(Courtesy of RSG; labels by Abby Ledoux)

(Courtesy of RSG; labels by Abby Ledoux)

After Georgia’s Zoning Board of Adjustment denied him twice, local businessman Jim Harrison took his proposed quarry endeavor to Act 250, seeking approval for the business sited just south of his concrete facility.

The embattled venture has been in the works since Harrison purchased the 103-acre parcel in 2007, project manager Peter Garceau of Cross Consulting Engineers said. Situated between Skunk Hill Road and Route 104A, the parcel is in Georgia’s most rural, residential district.

For this, Garceau and Harrison faced a crowd of opposition at their first Act 250 hearing on January 7, and many of the same residents who voiced vehement opposition during zoning hearings in previous years showed up to speak.

Harrison appealed the ZBA’s October 2013 denial – based on probable repeated disturbance to neighbors – and came to the state with an updated proposal, slightly smaller in scope than before.

The heavily-wooded parcel is bisected by a large ravine, dividing the proposed quarry’s extraction areas, containing Class 2 wetlands; to mitigate environmental impact, Harrison’s new plan includes a conveyor to transport product over the ravine.

Most notably, it also includes a private access road off state-owned 104A, which the Vermont Agency of Transportation OK’d pending Act 250 approval.

Over the next four hours, the three-member district environmental commission heard from Harrison, experts and opposing neighbors on three themes within the land use law’s 10 criteria: noise, history and wildlife.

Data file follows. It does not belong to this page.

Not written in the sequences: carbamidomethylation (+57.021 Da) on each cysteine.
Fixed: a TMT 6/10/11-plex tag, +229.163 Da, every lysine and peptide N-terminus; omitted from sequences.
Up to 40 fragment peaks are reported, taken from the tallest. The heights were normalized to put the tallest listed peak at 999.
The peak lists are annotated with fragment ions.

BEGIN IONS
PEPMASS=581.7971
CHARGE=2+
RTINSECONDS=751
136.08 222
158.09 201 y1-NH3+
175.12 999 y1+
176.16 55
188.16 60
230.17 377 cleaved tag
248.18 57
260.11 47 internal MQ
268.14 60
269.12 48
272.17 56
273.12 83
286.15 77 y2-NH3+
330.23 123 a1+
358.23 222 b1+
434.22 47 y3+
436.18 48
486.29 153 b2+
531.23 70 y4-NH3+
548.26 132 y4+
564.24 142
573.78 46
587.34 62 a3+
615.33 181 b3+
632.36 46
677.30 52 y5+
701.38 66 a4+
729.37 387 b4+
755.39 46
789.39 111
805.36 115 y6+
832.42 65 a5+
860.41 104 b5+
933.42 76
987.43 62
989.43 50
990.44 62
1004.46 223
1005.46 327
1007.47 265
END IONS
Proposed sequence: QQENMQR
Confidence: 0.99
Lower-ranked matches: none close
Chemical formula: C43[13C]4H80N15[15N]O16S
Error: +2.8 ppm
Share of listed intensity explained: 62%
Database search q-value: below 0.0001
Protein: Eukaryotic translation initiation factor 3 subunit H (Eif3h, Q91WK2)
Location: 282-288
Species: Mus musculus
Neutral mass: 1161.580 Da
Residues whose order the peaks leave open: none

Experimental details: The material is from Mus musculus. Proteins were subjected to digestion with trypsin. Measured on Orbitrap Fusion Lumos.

Finalized in October, a noise study concluded the quarry could operate without violating Act 250 criteria, which limits acceptable noise to 70 decibels at property lines and 55 at residences, precedent shows.

RSG senior engineer Eddie Duncan said 50-60 dB is moderate sound, akin to a microwave or TV in a quiet room. Loud noises, 70-80 dB, include a vacuum cleaner or a truck passing at 30 mph.

The study gathered noise for a week in February, finding average levels at 50-55 dB at the southern end and 32-40 dB into the woods. A computer projected noise at 55 dB for the closest houses and up to 52 dB for all neighbors, Duncan said.

He recommended constructing sound barriers, limiting crushing and drilling, keeping natural terrain like trees, using modified machine back-up alarms and prohibiting engine brakes.

Commissioners and landowners wondered if noise collected in February was truly a baseline.

“Your statistics don’t tell me anything,” neighbor Sandy Read said. “I’m fine in February … the noise is nothing.”